I had never even considered the idea---just wanted to paint--so I told him.
But it is great when you are naive and oblivious to the politics of the day.

7/06/2006 11:39:00 AM  
Blogger Chris Rywalt said...

There was a long and bitter discussion on Edna's blog along these lines a couple of months back. I got involved a little too much and people got upset. I quoted Camille Paglia, which may have been a mistake.

I think women are catching up. I have no numbers to support this, but I have to think -- especially if you're talking about European museums and collections -- there have been so many, many years of male art, women aren't going to be fifty-fifty for a long time, even if female artists outnumber males (which they don't, of course).

I personally think the solution is, really, to be as gender-blind as possible. Concentrate on the work. But I'm not steadfast in my assertion; I understand that the real world is complex.

My wife is very successful in a field much more male-dominated than art is today. When we met in college, the student ratio was 14 to 1 male to female. She's successful not because she's a woman, or in spite of being a woman; she's successful because she doesn't think about gender at all. She is frequently asked to join those "Women In..." groups and she always avoids them and their members, because she thinks that gender is irrelevant.

I'm very proud of her. More people should be like that.

7/06/2006 12:50:00 PM  
Anonymous ml said...

I sometimes curate and always try to do the unexpected - shows about architecture are predominantly female, slows about the organic are predominantly male. That sort of thing. Many of my referals for studio visits come from artists. What I've observed is that men recommend other men but women recommend both men and women. Of course this isn't 100% but it is often enough that I've noticed.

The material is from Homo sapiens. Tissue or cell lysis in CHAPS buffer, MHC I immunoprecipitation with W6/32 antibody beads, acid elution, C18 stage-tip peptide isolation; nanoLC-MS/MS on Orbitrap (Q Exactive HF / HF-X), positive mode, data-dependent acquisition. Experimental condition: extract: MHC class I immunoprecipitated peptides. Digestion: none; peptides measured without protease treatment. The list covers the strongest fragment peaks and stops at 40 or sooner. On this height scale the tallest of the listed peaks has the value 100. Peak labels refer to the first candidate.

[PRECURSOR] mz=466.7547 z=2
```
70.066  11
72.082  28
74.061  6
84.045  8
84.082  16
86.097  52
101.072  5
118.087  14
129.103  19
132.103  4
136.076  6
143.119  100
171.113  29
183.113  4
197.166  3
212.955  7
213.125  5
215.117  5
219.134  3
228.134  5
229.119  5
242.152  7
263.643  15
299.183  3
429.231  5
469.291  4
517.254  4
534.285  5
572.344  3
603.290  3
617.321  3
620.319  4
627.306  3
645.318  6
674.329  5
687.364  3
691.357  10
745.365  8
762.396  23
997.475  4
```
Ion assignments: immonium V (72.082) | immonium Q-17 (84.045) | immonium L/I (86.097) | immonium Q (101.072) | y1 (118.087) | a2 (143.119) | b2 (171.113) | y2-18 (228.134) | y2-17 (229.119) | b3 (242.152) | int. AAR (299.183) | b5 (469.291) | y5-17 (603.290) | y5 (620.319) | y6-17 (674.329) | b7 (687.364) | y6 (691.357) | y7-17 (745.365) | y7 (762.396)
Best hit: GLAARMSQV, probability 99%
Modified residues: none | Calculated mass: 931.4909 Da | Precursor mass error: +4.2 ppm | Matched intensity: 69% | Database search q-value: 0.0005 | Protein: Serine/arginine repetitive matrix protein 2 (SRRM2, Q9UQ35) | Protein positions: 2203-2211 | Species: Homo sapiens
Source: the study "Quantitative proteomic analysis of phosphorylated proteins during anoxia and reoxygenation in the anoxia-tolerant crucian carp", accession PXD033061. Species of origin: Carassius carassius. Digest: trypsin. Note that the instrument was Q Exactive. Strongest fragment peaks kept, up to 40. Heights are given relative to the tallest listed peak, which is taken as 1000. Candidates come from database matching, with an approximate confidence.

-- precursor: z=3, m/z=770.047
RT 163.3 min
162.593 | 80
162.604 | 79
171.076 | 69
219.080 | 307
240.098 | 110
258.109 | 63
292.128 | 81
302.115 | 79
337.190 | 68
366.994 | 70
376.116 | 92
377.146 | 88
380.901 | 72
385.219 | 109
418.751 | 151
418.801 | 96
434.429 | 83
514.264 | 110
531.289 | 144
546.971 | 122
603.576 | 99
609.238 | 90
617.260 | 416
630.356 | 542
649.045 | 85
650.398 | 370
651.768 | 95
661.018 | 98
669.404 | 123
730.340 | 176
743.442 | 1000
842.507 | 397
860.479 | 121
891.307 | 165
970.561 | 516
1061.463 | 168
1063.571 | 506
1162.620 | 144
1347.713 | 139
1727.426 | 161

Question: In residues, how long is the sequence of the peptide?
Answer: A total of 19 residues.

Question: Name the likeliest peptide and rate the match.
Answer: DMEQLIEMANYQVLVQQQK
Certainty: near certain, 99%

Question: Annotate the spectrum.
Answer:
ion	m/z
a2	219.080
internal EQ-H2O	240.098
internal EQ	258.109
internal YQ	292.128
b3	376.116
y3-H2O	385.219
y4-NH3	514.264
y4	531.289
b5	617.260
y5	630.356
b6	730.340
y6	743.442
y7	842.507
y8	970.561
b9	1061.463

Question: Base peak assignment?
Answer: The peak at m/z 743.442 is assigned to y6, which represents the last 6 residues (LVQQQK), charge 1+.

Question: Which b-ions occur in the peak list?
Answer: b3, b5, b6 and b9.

Fortunately (??) collectors don't seem to be as concerned with gender as they are with age.

7/06/2006 02:08:00 PM  
Anonymous David said...

Fortunately (??) collectors don't seem to be as concerned with gender as they are with age.

Definitely good news for young women.

7/06/2006 02:20:00 PM  
Anonymous lim said...

For what it's worth, and admittedly it's not much, I don't care at all about the gender of the artist when looking at work. This brings up a question which I'm curious to hear others' opinions about. Are there inherent differences in work made by a man or a woman? (I don't think so - as in any gender identified differences, the difference between women or between men are usually greater than diferences between men and women) And if not, what is the point of striving for equity other than balancing the numbers? I mean specifically in a curated show, for example, not in the larger sense of fairness for all - which the art world is not about anyway, nor should it be.

7/06/2006 03:03:00 PM  
Blogger prettylady said...

does a powerful woman need to be a castrating threat?

Darling! What a notion. A truly powerful woman is anything but.

And yet, I want more...what else can/should be done? I'm all ears.

First of all, I believe that the onus lies on women themselves to own our power, and not see it as something bestowed by men, or by the establishment at large. This includes examining the types and qualities of power we have which are uniquely ours, and playing to our strengths.